Wapiti Wonderland


It was a glittery, chilly mid-May morning, the sky brilliant blue, the trees fully leafed out in the electric green of early spring. A northwest wind herded puffy white clouds eastward as I crested the Cataloochee Divide to begin the serpentine crawl into Cataloochee Valley.

I was on my way to visit Jennifer Murrow, a wildlife biologist, University of Tennessee Ph.D. student, and the caretaker of Great Smoky Mountains National Park’s elk herd. The elk are part of a 5-year experimental reintroduction program aimed at discovering whether elk, extirpated from the Southern Appalachians through overhunting and habitat loss, can be reestablished as permanent Park residents.

Until April of last year, when the first 25 elk were released from a 3-acre acclimatization pen they had lived in since January, elk hadn’t been seen wandering free in Tennessee for 150 years, or in North Carolina for 200. The first Cataloochee herd was augmented last summer by the birth of five calves.

An additional 27 adults were released this past April. More calves are expected in early June; Murrow and her crew of technicians, who track the elk daily, think 10-12 elk cows are pregnant. A third and final reintroduction of adults will occur next spring. The day I visited, the herd consisted of 51 elk — 47 adults and 4 surviving yearlings.

Cataloochee Valley, at the Park’s eastern end, is a part of GSMNP most visitors never see. The only access roads are long, curvy, steep and, in places, one lane and unpaved. Homesteaded in the 19th century — and hunted and fished by the Cherokee before that — the Valley’s a furrow amid a welter of mountains, with densely forested flanks carved by clear, rushing streams.

A few remnants of the flourishing settlement that pre-dated the park are preserved: a small white frame church, a two-room schoolhouse and a few of the handsome early 20th century farmsteads that once filled the quiet valley. A series of long, relatively narrow fields flank the dirt road on the valley floor. It is in these fields that the elk appear in early morning, and in the slanting golden light cast by the setting sun. For most of the day, they retreat to the woods, to browse or bed down.

“They make their own trails,” says bio-technician Elena Sachs. “A little elk highway system is developing out there in the woods.”

Radioed In

Cataloochee’s elk don’t look particularly wild. Radio collars encircle their necks, and, like domestic cattle, they sport numbered ear tags. (The initial herd, imported from Land Between the Lakes National Recreation Area in Kentucky, wears yellow tags; this year’s introductions, from Elk Island National Park in Alberta, Canada, wear white). But the animals are wild—and large. A full-grown male is 5 feet tall at the shoulder, may weigh 700 pounds and support a 40-pound rack of antlers. (Elk cows, who don’t grow antlers, weigh in at about 500 pounds.)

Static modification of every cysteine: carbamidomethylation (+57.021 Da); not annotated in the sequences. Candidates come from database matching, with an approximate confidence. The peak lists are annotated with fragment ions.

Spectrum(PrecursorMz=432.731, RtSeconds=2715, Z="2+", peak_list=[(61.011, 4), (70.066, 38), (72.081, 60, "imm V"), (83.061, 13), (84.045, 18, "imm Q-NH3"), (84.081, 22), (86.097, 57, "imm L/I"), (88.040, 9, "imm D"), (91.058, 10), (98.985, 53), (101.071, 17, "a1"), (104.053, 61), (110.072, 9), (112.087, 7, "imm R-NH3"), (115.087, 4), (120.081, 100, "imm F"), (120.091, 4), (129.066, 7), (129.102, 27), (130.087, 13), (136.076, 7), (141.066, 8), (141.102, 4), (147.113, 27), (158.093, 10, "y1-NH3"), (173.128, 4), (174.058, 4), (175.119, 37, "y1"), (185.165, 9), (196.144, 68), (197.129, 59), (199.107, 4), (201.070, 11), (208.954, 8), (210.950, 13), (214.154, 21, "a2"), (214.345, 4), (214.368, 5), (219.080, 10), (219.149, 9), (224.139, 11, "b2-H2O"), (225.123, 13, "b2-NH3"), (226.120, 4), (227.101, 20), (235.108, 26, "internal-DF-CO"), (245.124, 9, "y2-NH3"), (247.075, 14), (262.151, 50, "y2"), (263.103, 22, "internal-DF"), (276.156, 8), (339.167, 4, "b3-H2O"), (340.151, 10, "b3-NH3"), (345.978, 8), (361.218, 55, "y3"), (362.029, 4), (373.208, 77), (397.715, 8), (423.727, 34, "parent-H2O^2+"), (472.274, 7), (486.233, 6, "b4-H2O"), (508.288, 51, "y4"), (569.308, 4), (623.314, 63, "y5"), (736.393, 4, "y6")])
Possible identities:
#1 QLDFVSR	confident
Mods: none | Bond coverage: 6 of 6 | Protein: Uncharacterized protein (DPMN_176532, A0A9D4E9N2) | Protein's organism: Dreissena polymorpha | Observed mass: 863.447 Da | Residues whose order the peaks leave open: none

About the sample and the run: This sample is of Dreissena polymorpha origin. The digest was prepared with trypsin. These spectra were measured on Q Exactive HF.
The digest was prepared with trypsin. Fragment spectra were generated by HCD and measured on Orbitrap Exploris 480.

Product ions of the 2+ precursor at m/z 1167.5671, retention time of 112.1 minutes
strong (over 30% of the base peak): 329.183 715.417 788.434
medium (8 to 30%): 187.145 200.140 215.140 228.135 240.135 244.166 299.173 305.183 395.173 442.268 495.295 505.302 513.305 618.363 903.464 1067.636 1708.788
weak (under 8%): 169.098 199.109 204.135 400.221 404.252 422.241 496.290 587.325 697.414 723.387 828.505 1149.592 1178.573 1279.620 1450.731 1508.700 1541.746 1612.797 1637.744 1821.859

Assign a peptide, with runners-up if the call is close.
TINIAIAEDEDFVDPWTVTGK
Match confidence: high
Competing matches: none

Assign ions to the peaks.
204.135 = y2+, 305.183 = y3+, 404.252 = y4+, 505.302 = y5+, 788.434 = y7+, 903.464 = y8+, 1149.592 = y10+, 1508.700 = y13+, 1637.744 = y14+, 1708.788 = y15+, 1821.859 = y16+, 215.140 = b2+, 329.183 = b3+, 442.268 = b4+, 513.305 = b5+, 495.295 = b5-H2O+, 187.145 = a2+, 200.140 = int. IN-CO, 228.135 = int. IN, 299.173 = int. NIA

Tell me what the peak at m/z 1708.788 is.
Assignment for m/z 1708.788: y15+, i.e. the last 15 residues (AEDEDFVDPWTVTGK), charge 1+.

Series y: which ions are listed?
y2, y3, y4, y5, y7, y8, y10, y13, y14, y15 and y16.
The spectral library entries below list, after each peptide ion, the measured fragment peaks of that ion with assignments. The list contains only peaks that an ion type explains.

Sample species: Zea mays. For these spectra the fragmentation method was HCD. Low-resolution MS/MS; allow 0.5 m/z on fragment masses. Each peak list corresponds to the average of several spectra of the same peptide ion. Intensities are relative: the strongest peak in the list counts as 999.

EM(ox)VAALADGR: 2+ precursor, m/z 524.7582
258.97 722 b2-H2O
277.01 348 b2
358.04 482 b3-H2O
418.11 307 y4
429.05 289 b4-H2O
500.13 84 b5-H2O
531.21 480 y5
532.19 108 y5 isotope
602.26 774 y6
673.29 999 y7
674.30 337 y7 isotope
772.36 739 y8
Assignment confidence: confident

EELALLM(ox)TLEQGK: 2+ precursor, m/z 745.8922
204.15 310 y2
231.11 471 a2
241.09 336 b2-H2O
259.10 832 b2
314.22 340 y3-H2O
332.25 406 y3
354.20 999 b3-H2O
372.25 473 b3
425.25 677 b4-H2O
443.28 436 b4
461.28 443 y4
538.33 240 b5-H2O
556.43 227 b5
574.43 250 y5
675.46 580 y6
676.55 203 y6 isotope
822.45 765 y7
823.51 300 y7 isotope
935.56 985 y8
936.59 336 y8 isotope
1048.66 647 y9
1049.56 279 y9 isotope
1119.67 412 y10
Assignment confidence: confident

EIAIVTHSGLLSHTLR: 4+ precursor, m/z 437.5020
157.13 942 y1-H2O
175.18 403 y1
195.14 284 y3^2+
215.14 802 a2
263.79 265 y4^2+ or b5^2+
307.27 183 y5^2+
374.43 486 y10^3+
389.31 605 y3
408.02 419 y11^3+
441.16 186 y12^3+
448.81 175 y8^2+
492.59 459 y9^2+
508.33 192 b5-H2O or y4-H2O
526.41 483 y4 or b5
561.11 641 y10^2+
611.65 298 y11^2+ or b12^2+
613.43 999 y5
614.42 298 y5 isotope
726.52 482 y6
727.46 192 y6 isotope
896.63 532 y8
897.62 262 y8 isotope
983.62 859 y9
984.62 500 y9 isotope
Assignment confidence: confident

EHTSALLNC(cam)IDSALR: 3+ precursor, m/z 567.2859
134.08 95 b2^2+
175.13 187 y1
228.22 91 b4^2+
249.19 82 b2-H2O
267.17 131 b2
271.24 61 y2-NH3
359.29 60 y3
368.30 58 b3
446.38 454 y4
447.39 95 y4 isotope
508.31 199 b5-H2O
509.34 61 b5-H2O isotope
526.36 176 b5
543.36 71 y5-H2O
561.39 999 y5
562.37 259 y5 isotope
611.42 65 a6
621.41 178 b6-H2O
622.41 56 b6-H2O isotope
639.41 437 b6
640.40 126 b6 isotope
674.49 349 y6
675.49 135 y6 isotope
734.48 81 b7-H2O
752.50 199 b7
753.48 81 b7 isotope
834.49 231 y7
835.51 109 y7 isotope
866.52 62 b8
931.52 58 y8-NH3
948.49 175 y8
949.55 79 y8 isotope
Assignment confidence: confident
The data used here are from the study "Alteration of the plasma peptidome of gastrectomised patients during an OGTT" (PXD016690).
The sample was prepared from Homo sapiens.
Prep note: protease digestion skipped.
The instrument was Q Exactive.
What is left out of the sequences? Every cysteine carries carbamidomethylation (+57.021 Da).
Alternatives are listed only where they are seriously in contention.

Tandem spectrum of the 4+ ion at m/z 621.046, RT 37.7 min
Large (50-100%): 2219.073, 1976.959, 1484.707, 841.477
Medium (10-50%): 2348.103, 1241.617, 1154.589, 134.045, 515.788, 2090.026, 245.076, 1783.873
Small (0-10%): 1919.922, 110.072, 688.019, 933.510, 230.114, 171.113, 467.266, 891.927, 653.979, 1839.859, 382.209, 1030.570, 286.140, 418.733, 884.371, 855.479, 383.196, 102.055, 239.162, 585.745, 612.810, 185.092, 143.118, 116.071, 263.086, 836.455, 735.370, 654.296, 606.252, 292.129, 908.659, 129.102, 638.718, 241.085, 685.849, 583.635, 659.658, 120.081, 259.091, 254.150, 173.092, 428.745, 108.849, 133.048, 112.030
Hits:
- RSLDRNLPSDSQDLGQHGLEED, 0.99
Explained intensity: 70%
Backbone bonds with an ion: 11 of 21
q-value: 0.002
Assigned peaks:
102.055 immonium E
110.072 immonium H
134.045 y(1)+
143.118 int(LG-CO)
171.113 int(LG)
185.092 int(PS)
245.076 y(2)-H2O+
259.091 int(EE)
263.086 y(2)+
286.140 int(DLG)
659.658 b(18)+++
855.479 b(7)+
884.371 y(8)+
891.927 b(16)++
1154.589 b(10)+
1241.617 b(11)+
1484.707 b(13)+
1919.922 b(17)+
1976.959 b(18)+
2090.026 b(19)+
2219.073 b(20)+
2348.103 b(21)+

“We had a big problem with visitors in the beginning, though it’s getting much better,” Murrow says. “People are so out of touch with the natural world that they want to approach the elk, to touch and feed them. The local people, they understand they’re wild. It’s the visitors who live in a cement world who don’t. Our signs and educational efforts have helped.” Posted signs along the road, and information sheets on the “Return of the Elk,” remind sightseers to keep their distance.

Murrow, a Charleston, SC, native who earned an undergraduate degree in wildlife biology at Clemson and a master’s from UT (her Master’s work was with black bears), has been at work — basically a “24-hour-a-day, 7 days-a-week” proposition— on the elk project since December, 2000. The dissertation she’ll write four years from now will be “huge,” covering every aspect of the elk experiment.

“We have to determine two things,” she says. “Whether elk can survive in the Park, and whether the Park can survive the elk.”

Though Murrow and I were to spend the day together, a minor elk crisis forced a last-minute change in plans. “I have to leave in early afternoon,” she told me when I arrived. “We have two elk missing. We haven’t been able to pick up their radio signals for several days. It probably means they’ve gone further into the Park, which would be good. I’ll be excited if that’s what’s happened. But I’ve got to find out.”

Finding out meant flying over the Park, something Murrow is supposed to do once a week, but is often prevented by weather. “The weather here is terrible for flying,” she says, “but flying is the one way we can pinpoint each elk’s location.” She and her technicians track the elk daily on the ground “for survival.”